When I was 15, I visited Israel on a school trip. We went to the Yad Veshem Holocaust Memorial in Jerusalem. In it was a hall filled with photos of children, all of whom had been gassed or shot or starved by the Nazis. You can’t walk through that room without hearing the weeping of Rachel. It echoes down the years: Dunblane, Sandy Hook, Columbine, Rwanda, Aleppo, child refugees. The Slaughter of the Innocents is a totemic example of the horrors we unleash upon children, not a one-off atrocity; Jesus was born in the midst of a world of destruction and death, was forced into hiding because of it.

So today we remember all the sins against the world’s children; maybe we need to pledge to work more actively against that. Maybe we need to reconsider how we vote, or how we spend money. Maybe we need to consider where we go to church, or if we’re willing to financially support denominations that aren’t proactively acting against child abuse. Maybe this Christmastide we need to awaken to the reality of the Slaughter of the Innocents and commit to responding with urgency whenever it threatens to recur in our own day and age.

 

St. Stephen’s Day

In an earlier post I said I’d struggled with Christmas this year,  that all the busyness and stress and associated chaos of 2016 had pushed out the reality of the Incarnation. But while that post was an honest attempt to grapple with faith and feelings, I have to confess its self-indulgence. After all, I still freely celebrated Christmas yesterday; I went to the morning service, the family gathered, we ate turkey, kids unwrapped a small mountain of presents.
No-one was arrested. No-one firebombed the church.

As part of the capital-C church, I’m theologically part of a family of believers that encompasses the world. Christians facing presection under IS, or in North Korea, are my brothers and sisters in faith as well as shared humanity. And yet I don’t live like that; I get introverted and insular and neglect the bonds of blood that unite me to the persecuted church. Maybe that’s something to remember on the Feast of St. Stephen, the day on which we commemorate the first Christian martyr.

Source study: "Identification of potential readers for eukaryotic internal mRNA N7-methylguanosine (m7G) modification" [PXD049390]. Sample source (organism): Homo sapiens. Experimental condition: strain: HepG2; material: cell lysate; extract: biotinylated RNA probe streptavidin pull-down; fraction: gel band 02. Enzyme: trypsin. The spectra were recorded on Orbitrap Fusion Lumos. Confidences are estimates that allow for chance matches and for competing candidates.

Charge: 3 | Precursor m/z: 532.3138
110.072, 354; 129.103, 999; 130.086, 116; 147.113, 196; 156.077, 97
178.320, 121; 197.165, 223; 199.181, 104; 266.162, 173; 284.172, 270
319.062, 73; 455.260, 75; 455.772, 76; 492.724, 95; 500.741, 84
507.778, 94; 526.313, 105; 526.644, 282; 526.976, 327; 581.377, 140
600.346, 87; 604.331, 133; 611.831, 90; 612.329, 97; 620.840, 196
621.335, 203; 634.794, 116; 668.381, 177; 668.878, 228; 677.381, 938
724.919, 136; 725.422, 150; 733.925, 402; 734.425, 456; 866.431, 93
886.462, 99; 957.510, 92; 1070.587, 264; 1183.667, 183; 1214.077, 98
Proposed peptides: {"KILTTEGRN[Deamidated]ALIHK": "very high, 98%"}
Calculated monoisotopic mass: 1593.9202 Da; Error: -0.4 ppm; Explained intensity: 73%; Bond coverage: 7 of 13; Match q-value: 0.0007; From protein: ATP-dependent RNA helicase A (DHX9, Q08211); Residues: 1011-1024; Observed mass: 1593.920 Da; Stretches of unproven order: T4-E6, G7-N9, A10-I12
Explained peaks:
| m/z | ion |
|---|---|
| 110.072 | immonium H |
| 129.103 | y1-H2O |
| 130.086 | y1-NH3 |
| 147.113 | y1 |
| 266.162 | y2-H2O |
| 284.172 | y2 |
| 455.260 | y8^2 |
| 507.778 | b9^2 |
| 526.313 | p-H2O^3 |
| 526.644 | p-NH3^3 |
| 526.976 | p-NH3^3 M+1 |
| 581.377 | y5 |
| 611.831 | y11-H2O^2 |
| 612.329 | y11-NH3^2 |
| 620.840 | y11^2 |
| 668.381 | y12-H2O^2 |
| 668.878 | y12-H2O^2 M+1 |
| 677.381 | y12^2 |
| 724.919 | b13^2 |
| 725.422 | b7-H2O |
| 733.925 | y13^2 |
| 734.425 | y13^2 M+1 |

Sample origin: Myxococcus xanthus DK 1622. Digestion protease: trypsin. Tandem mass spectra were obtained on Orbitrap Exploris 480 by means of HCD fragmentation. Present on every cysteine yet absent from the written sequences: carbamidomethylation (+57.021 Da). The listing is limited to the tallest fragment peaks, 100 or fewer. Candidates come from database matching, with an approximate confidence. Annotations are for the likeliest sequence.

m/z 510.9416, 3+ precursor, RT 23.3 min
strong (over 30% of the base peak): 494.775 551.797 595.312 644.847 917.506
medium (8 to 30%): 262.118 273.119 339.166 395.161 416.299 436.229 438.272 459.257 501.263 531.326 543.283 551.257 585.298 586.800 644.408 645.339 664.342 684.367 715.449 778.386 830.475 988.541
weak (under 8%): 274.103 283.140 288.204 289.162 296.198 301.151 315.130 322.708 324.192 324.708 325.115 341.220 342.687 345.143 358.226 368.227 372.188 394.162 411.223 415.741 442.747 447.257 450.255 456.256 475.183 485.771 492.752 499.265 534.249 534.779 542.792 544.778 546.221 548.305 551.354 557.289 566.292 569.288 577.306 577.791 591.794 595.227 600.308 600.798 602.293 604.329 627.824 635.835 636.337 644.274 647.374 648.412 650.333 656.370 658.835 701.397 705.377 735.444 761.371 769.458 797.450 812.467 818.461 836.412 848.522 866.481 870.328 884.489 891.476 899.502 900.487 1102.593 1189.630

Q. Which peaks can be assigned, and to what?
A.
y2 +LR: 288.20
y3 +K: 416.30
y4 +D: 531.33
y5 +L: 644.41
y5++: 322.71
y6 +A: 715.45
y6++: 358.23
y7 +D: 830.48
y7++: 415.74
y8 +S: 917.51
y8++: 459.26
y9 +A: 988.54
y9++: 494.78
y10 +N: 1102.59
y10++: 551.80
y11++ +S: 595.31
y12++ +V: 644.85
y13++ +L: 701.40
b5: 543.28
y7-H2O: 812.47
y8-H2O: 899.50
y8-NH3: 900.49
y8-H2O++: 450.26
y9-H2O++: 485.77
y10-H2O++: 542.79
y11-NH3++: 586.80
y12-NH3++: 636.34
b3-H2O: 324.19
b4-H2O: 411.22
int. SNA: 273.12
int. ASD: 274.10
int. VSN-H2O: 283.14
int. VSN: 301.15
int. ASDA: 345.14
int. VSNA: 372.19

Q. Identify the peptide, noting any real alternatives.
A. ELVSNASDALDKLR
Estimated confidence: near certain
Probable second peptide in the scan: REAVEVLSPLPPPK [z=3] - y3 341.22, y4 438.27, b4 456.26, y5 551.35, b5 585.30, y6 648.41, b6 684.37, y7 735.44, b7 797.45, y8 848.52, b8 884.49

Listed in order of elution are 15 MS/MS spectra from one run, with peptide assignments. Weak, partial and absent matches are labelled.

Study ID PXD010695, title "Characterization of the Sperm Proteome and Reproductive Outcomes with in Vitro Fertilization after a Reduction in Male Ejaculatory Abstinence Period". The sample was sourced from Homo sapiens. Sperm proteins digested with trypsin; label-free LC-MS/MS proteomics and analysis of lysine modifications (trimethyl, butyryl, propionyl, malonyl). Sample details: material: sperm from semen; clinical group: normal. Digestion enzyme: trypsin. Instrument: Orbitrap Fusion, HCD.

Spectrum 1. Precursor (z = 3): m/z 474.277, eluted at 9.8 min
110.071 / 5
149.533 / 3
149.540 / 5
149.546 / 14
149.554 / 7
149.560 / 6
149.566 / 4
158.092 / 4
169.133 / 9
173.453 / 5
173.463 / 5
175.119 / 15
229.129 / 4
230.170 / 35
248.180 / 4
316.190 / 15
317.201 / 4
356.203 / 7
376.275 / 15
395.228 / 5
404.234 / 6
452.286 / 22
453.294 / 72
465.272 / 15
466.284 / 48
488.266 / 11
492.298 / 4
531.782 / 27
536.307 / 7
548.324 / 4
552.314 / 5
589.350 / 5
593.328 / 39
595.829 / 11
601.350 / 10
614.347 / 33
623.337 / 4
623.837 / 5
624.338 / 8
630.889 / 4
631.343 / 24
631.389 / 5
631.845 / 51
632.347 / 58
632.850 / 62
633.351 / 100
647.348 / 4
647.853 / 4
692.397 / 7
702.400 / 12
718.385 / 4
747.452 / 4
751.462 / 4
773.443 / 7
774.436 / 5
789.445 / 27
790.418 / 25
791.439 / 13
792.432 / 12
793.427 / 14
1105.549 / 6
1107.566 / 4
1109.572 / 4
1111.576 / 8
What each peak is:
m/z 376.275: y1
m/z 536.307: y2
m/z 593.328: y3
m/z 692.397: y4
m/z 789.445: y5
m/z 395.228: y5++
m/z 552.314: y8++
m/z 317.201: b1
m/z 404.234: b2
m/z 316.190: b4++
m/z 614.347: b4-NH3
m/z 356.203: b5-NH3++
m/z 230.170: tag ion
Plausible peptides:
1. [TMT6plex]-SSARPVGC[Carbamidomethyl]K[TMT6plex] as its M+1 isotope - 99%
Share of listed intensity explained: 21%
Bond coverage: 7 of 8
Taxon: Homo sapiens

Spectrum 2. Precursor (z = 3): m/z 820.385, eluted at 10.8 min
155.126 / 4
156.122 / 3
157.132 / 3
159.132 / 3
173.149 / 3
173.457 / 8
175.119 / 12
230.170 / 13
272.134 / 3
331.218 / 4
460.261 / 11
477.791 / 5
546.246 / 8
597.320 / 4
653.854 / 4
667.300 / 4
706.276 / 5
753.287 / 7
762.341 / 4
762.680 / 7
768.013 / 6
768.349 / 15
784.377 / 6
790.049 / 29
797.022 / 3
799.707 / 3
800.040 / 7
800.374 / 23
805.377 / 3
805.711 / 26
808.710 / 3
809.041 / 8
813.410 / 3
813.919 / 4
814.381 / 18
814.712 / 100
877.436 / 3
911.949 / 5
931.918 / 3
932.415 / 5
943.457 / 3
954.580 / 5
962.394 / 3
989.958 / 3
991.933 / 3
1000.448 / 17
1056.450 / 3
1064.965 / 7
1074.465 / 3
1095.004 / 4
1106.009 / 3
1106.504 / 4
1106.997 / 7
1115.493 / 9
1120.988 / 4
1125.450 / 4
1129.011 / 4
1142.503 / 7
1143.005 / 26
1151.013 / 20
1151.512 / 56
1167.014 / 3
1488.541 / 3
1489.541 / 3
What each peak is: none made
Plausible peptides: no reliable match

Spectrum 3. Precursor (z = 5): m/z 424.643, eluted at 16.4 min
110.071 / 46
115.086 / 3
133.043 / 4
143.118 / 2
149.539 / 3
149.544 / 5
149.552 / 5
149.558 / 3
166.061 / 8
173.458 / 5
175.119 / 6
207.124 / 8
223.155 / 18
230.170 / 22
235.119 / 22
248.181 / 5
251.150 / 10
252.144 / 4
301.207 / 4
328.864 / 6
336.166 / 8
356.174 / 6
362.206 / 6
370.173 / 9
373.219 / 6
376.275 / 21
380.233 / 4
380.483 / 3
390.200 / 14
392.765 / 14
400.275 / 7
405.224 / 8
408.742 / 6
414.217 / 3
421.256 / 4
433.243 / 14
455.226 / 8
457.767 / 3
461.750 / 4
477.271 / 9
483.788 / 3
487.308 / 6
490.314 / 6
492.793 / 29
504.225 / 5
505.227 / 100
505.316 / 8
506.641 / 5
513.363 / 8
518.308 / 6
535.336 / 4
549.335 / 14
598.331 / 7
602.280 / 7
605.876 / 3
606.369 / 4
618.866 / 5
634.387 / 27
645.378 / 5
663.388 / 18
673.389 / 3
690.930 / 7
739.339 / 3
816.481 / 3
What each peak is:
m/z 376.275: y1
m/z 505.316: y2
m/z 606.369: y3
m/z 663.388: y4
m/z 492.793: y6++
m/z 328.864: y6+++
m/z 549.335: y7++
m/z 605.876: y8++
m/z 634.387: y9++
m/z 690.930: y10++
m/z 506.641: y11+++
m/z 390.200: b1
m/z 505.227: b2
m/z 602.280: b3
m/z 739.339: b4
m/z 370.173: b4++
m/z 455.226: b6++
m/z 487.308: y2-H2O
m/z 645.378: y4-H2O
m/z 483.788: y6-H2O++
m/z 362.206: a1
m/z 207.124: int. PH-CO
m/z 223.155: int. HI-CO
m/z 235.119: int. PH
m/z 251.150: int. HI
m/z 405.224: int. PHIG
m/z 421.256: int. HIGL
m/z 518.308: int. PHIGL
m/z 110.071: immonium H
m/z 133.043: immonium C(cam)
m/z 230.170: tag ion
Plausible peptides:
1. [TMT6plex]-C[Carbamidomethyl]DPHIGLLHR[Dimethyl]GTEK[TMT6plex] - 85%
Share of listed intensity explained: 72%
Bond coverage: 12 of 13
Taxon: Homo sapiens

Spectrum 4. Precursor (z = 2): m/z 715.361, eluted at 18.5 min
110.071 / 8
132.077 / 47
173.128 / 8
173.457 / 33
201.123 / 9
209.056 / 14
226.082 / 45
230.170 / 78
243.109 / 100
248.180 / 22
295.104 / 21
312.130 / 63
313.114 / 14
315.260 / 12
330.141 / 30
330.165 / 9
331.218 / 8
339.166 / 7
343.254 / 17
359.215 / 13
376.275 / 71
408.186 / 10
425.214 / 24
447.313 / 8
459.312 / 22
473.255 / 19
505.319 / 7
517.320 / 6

Many Christians out there face arrest, face violence, face ostracism and shunning. Many find themselves unable to get jobs, or disowned by their families. Many see their churches burned; this happens even in a staunchly Christian environment like the US. Many claiming refuge for their faith find themselves having to articulate complex doctrine or dogma in a second or third language, and yet true faith isn’t a measure of someone’s academic theology, it’s reflected in their lives and their hearts. I’m sure many people turned away for not being a ‘true’ Christian have faith that would put me to shame, even if they’d struggle to articulate a theology of the Trinity on the fly.

How we respond to this affects everything – how we pray, how we worship, how we talk about God. The causes we support, the politics we espouse, how we respond to issues like the selling of arms and the welcome we give to refugees. It affects the rhetoric we legitimise, the actions we’re willing to overlook. If we truly believe we’re the sons and daughters of God, we need to make that a reality. We ignore our family at our peril.
There’s another side to this though; sometimes, in the comfortable West, it’s difficult to identify with the persecuted; rather, it’s easier to become the persecutors. Sometimes that’s because of our apathy, sometimes it’s because we see others as collateral damage in the face of a greater cause, sometimes it’s because we see them as enemies to be crushed. This cannot stand; the church thrives under persecution, but become the persecutor and eventually we die, we die but not before we become Cain.

Stephen was the first Christian martyr. There have been plenty more since. We need to remember them, speak for them, amplify them. And we need to remember they’re our family, our brothers and sisters in Christ, held together by the same blood, one church that holds together, even in the face of persecution, even in the face of suffering.